Sensitivity of faecal M2-PK for colorectal carcinoma
Sensitivity of the faecal M2-PK test for CRC was investigated and calculated in twelve independent studies (Table 3 and Figure 1), which found sensitivities of faecal M2-PK for detection of CRC between 68% and 97%. The mean sensitivity of all twelve studies is 80.3% ± 7.1%. These twelve studies measured faecal M2-PK concentrations in a total of 704 stool samples of patients with CRC, whereby 559 tested positive. Five studies considered the tumor node metastases and/or Dukes classification and showed a close correlation between the sensitivity of the faecal M2-PK test and staging (Table 4). The mean sensitivities ranged from 59% for T1 to 90% for T4 and from 60% for Dukes A to 91% for Dukes D. gFOBT studies from various countries showed much lower sensitivities for CRC which ranged between 13% and 50%[4-6]. The higher sensitivity of faecal M2-PK compared to gFOBT was confirmed in four studies which measured faecal M2-PK and gFOBT head-to-head in the same patients (Table 5). Combining all four studies, 155 samples from patients with CRC were tested for faecal M2-PK and gFOBT. M2-PK correctly detected 81.1% whereas the gFOBT detected only 36.9%.
Table 3 Published sensitivities of the faecal pyruvate kinase isoenzyme type M2 test for colorectal cancer.
n: Number of samples tested; %: Sensitivity; CRC: Colorectal cancer; gFOBT: Guaiac-based faecal occult blood test; M2-PK: Pyruvate kinase isoenzyme type M2.
Sensitivity of faecal M2-PK for adenoma
More than 90% of colorectal carcinomas evolve from adenoma via the adenoma-carcinoma sequence within 10 to 15 years. Therefore, the early detection and removal of adenoma is an important aspect in the prevention of CRC. The sensitivity of faecal M2-PK for adenoma was investigated in eight studies and ranged between 20% and 76%, whereby a clear dependency with the diameter of the adenoma is described (Table 6). In total, 339 adenomas with a diameter < 1 cm and 117 adenomas with a diameter > 1 cm were investigated. Twenty-five percent of the adenomas < 1 cm in diameter tested positive with the faecal M2-PK test and 44% of the adenomas > 1 cm were correctly detected. Three studies included a total of 98 stool samples from patients with adenoma of unclassified diameter. Faecal M2-PK concentrations above the cut-off were found in 51% of the samples. In direct comparisons of faecal M2-PK with gFOBT, 25% of patients with polyps < 1 cm tested positive with the M2-PK test whereas only 9% were identified by the gFOBT (Table 7). Fourty-seven percent of adenomas > 1 cm in diameter tested positive with the M2-PK test whereas the gFOBT detected only 27% (Table 7). One study with adenomas of unclassified diameter revealed a sensitivity of 48% for M2-PK in comparison to 9% for gFOBT. Möslein et al combined adenomas > 1 cm in diameter and CRC to form a group with 55 cases of “advanced neoplasia”. The resultant sensitivity of faecal M2-PK for advanced neoplasia was 27.3% whereas the sensitivity of gFOBT was only 9.1%. This study also included a head-to-head comparison of four iFOBTs from different manufacturers using the same 55 samples of patients with advanced neoplasia. With sensitivities of 7.3%, 8.5%, 18.9% and 20%, respectively, all four iFOBTs were less sensitive than faecal M2-PK.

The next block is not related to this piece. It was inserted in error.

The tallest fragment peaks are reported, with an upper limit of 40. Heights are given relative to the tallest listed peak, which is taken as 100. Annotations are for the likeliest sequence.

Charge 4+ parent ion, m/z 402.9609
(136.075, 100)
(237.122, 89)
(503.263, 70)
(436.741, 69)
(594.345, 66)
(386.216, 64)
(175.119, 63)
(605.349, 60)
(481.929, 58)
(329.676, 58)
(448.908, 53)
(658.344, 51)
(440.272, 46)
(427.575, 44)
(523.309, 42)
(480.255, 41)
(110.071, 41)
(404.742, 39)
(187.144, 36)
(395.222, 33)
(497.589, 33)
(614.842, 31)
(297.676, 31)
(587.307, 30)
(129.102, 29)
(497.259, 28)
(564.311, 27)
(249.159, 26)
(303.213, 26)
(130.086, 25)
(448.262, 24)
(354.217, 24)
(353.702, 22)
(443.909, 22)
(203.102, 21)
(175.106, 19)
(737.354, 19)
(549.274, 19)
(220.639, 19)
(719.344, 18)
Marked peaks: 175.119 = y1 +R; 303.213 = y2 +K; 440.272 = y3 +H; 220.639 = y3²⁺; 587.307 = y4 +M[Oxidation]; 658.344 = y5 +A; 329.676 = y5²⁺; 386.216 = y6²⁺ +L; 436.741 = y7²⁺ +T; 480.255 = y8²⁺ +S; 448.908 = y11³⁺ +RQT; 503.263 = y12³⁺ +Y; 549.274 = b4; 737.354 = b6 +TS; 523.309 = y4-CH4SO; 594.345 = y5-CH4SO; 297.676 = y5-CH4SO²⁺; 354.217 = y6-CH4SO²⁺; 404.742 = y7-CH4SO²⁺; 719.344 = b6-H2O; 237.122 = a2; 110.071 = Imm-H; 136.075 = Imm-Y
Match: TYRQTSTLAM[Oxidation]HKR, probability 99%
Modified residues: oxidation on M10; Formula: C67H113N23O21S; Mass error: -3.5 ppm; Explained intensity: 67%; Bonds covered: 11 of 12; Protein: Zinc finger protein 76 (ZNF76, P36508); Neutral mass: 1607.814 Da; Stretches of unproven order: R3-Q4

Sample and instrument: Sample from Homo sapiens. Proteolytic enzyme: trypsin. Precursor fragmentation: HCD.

Table 6 Sensitivity of faecal pyruvate kinase isoenzyme type M2 for adenoma n (%).
n: Number of samples tested; %: Sensitivity; w/o ø: Without measurement of diameter; ø: Diameter; gFOBT: Guaiac-based faecal occult blood test; M2-PK: Pyruvate kinase isoenzyme type M2.
Specificity of faecal M2-PK for colorectal carcinoma
The specificity of an in-vitro diagnostic test reflects the proportion of correctly identified negatives. Consequently, the composition of the control group has a profound effect on the specificity. By its very definition, screening is used in a population to detect a disease in individuals without signs or symptoms of that disease. Therefore, symptoms in the gastrointestinal tract, such as pain, visible blood in the stool or known inflammation are not appropriate for inclusion into the control group of a CRC screening study. In total, seventeen publications calculated specificities for the M2-PK stool test. Nine of these studies included patients from hospitals (clinical settings instead of screening settings) with positive gFOBTs and with inflammation and/or other symptoms in the gastrointestinal tract into the control group and hence these studies have been discounted from our evaluation of the specificity of faecal M2-PK[7,30,31,35,44-46,50,53]. Eight studies, comprising 11 412 samples in total, had control groups which conformed to the correct composition for screening studies (Table 8, Figures 2 and 3). Ninty one point five percent tested negative which means that about 9% of those tested had a faecal M2-PK value above the cut-off value of 4 U/mL. Colonoscopies were performed in four studies[8,10,51,41] (Table 8) and revealed specificities of 98% (n = 97), 93% (n = 42), 100% (n = 13) and 89.5% (n = 796). In study 49 with 4854 participants, the authors calculated an estimated specificity of 93.4% based on a prevalence of CRC of 2%. Based on a prevalence of 0.5% for CRC and 18% for advanced adenoma, the authors of study 52 with 2787 participants calculated an estimated specificity for colorectal neoplasia of 97.4%. The screening in study 49 with 4854 participants describes a continuous increase in the percentage of faecal M2-PK positive volunteers with age from 30 years old upwards (Figure 3).
Figure 3 Percentage of faecal pyruvate kinase isoenzyme type M2-positive volunteers by age group (from Tonus et al).